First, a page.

As you drive south on Jonesboro Road past the old Clark College and Gammon Seminary campuses you enter the Lakewood Heights section of Atlanta. A block or so past the Blair Village Pawn Shop you can see it on the left side of the street. Many people in Atlanta are not familiar with South-View Cemetery, but for those living in this area of Southeast Atlanta, South-View has been a major part of their lives. In the 1880s, after being unable to enter the front gates of white-owned cemeteries for burial, six Black citizens got together to organize South-View Cemetery.
Today, the cemetery, comprised of one hundred acres of land is the resting place for many Atlantans, both known and unknown. Some of the more notable dead whose final resting place is in this history-filled cemetery are the parents of Reverend Dr. Martin Luther King, Jr. Their tomb is actually the same one that Dr. King’s body first occupied when he was assassinated in 1968. After his remains were relocated to the historic Martin Luther King, Jr. Center on Auburn Avenue, the family retained the original tomb and location. The only thing that was changed to Dr. King’s original tomb is the faceplate that now bears his parents’ names.
Just beyond the King’s tomb is the final resting place of baseball great, Henry “Hank” Aaron.
South-View is also the final resting place for Atlanta businessman and Civil Rights activist, Jesse Hill, Jr., whose headstone is positioned on a slope overlooking an expanse of grave markers looking to the north.
Just down the hill from him is U. S. Congressman John Lewis’s burial site along with his wife, Lillian.
On the southside of the cemetery you can see grave markers for other notables such as Atlanta businessman and Civil Rights activist Herman J. Russell, David T. Howard [Howard High School], Alonzo Herndon, William Crogman [Clark University], Luther Judson Price [L. J. Price High School], Peter James Bryant [Wheat Street Baptist Church], Bishop Henry McNeal Turner [Turner High School] and many more of Atlanta’s past and prominent leaders.
It is noted that Atlanta businessman / insurance / actuaryJesse Hill, Jr. and Atlanta businessman / construction mogul Herman J. Russell, both mentioned above, are two of the impetuses of The Atlanta Inquirer newspaper, founded in 1960, in support of the Atlanta Student Movement that led the Civil Rights Movement.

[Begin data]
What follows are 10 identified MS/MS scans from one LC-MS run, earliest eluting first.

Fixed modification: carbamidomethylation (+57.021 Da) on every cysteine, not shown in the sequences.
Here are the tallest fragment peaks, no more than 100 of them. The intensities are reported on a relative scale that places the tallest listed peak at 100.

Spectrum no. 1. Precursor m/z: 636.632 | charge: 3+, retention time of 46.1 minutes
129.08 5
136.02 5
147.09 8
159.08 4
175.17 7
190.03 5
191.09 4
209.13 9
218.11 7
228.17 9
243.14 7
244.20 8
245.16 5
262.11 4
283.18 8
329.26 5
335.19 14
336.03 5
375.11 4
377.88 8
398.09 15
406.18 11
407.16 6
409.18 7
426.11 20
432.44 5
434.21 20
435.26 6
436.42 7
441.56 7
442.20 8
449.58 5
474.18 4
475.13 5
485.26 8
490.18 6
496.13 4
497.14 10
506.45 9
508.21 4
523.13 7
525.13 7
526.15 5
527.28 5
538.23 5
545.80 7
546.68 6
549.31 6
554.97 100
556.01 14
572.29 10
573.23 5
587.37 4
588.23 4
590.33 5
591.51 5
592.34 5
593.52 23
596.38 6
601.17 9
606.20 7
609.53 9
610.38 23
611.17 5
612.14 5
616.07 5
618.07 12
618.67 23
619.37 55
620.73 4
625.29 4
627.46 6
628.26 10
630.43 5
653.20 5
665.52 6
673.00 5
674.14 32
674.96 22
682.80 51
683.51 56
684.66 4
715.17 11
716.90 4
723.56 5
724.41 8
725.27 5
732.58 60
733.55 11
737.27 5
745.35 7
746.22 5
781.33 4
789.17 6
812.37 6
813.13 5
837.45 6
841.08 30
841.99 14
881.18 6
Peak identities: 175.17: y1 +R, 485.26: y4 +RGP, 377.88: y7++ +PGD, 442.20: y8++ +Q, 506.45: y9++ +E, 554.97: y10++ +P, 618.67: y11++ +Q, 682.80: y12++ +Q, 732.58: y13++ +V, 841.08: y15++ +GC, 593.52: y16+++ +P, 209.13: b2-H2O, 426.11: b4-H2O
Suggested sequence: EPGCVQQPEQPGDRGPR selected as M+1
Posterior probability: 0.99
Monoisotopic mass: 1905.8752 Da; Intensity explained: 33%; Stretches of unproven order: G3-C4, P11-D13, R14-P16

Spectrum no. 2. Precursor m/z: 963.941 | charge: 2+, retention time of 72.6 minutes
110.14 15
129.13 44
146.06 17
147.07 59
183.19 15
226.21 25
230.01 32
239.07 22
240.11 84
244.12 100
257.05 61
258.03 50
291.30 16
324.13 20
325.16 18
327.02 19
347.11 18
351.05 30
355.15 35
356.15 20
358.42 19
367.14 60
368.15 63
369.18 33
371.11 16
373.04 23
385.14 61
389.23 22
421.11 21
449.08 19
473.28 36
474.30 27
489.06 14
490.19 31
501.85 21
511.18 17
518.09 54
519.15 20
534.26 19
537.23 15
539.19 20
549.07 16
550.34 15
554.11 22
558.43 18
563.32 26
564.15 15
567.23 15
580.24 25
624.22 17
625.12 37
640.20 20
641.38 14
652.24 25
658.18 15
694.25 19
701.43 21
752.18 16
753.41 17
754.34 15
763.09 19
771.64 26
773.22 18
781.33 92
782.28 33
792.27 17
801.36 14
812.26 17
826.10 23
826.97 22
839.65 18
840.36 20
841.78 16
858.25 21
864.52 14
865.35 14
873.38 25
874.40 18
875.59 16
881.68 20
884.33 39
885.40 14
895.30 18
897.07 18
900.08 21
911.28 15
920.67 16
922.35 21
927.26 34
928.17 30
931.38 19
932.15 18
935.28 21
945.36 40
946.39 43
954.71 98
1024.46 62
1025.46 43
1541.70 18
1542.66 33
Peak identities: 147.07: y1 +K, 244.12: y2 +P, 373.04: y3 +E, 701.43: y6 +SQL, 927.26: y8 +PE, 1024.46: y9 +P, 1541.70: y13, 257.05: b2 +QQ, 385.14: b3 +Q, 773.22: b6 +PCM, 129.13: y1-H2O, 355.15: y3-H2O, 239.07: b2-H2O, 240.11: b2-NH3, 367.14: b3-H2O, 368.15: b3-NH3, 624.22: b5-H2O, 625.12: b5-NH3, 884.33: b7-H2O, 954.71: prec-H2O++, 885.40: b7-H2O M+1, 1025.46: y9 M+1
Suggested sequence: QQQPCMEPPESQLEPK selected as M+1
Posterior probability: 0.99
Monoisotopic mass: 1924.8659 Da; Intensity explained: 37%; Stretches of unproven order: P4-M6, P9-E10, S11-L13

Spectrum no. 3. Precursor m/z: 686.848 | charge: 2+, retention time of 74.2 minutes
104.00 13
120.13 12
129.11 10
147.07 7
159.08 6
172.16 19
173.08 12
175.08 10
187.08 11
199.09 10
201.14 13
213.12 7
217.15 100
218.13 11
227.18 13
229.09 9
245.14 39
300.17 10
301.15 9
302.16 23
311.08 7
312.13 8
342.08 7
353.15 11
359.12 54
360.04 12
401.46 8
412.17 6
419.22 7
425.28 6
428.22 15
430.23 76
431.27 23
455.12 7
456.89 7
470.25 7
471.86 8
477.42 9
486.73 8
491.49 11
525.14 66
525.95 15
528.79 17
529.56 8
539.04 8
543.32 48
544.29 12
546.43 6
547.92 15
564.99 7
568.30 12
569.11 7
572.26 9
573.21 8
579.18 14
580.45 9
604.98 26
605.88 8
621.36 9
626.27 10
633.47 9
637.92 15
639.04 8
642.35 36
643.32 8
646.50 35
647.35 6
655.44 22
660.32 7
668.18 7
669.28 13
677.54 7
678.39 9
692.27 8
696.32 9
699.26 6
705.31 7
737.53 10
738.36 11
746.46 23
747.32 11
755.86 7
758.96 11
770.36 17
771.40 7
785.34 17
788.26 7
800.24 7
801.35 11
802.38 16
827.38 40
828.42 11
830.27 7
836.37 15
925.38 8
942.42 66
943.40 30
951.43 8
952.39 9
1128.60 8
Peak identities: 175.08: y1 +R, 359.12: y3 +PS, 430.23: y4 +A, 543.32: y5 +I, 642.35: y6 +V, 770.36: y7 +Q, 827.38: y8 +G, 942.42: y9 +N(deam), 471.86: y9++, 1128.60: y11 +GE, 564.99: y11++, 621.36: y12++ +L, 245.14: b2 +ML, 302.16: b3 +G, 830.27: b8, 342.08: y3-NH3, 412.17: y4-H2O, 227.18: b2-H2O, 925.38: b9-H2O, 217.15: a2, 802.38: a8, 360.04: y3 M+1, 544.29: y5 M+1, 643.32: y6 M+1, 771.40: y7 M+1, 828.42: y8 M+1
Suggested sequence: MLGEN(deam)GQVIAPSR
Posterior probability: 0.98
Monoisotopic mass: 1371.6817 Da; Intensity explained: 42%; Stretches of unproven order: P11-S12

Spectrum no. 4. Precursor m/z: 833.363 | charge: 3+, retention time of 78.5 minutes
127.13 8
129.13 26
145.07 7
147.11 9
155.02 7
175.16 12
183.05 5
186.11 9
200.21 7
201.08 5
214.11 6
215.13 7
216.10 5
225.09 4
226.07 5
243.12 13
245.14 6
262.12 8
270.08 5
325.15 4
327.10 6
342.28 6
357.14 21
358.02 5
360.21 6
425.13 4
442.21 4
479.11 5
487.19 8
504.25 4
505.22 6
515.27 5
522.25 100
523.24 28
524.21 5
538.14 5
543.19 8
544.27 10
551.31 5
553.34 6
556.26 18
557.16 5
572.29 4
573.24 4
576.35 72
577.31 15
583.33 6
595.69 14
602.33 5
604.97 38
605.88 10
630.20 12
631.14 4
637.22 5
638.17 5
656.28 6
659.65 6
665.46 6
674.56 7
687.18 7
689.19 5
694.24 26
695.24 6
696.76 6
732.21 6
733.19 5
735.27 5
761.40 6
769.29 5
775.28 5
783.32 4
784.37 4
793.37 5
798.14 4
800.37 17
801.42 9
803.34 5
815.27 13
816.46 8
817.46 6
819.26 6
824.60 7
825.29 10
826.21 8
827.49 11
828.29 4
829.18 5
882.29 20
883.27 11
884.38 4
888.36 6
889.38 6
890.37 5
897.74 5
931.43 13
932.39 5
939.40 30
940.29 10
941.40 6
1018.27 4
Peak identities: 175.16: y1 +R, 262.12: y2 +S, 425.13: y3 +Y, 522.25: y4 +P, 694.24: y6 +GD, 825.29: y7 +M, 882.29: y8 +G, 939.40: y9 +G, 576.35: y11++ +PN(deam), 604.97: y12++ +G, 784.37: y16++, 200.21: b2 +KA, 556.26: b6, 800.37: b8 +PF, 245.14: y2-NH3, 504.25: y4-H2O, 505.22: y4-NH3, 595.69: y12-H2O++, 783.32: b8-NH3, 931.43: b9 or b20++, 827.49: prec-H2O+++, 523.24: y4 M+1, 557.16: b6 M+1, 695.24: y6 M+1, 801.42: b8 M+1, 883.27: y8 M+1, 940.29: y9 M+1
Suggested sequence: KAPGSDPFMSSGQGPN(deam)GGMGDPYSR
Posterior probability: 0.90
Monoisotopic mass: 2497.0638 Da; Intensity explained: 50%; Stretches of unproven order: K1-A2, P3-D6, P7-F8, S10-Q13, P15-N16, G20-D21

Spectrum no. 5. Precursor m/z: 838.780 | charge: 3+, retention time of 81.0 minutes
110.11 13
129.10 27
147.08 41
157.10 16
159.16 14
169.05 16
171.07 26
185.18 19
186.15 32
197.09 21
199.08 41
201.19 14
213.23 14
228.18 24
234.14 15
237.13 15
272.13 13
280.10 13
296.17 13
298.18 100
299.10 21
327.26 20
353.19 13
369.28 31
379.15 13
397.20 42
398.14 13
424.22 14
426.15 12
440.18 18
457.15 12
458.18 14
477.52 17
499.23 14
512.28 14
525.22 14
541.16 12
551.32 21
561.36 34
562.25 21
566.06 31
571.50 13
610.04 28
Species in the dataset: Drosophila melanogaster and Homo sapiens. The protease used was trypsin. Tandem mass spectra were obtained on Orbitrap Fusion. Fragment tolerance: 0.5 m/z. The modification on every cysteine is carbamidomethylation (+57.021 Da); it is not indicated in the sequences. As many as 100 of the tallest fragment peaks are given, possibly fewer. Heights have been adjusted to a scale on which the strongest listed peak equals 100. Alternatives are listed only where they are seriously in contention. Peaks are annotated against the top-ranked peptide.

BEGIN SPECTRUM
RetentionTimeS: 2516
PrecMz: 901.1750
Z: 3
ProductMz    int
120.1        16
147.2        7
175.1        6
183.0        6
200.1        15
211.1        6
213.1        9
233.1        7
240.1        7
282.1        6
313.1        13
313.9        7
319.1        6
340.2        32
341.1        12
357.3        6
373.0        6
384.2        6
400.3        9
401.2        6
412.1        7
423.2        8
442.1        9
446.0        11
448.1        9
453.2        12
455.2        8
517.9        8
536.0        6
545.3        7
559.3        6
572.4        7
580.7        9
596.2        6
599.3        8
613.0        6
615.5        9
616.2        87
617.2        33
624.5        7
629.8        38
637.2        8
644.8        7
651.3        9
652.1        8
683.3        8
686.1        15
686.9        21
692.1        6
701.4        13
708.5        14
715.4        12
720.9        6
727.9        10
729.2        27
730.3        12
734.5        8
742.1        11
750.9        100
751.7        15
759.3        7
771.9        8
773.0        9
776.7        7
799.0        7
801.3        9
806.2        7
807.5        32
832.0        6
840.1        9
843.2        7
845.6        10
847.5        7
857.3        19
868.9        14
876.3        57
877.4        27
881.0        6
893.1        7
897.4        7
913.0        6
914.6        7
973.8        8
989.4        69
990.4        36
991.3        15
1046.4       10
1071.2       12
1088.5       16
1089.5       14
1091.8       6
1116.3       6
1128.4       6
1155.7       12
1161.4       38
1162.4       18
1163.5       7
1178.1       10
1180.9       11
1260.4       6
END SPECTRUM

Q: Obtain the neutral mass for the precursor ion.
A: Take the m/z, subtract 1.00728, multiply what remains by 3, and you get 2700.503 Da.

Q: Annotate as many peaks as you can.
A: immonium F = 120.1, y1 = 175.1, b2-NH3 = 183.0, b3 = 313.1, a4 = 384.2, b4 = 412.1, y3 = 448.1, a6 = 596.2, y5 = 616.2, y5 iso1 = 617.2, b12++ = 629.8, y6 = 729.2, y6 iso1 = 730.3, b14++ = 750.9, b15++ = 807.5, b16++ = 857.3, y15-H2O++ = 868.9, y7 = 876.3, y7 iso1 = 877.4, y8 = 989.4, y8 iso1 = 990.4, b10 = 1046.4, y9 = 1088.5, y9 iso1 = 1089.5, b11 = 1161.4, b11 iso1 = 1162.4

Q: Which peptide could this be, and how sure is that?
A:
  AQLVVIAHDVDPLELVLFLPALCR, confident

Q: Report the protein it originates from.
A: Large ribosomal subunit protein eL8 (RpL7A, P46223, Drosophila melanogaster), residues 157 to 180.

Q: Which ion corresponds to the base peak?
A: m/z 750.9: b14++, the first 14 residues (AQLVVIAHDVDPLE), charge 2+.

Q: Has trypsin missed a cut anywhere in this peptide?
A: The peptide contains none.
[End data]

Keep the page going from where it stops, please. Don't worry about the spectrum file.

You will also see the cemetery plot of John Wesley E. Bowen in this same section of South-View. The Bowen family plot is nicely laid out and there are close to ten family members buried there. A little history about John Wesley E. Bowen. He was born in New Orleans after his father moved from Chicago, Illinois in the mid-1850s. This means that Bowen was born into slavery. However, his father purchased his family’s freedom in 1858. After receiving his undergraduate degree, Bowen taught at various schools, teaching languages such as Greek, Latin, and even Hebrew. A true intellectual, he pursued his master’s degree and went on to earn the Ph.D. degree from Boston University in 1887. The first Black person in America to do so. His teaching and preaching finally brought him to Gammon Theological Seminary in Atlanta, where was later elected to be the third president of the seminary and the school’s first African-American president. While president at Gammon, John Wesley E. Bowen was arrested and beaten for providing shelter and protection for Blacks on Gammon’s campus during the Atlanta Riot / Massacre of 1906. All of this history is located at South-View Cemetery on Jonesboro Road in Atlanta. The cemetery offers brochures for self-guided tours to all who would like to visit.
South-View Cemetery, as quiet as it’s kept, is an important place in Atlanta to learn about some of the city’s interesting history.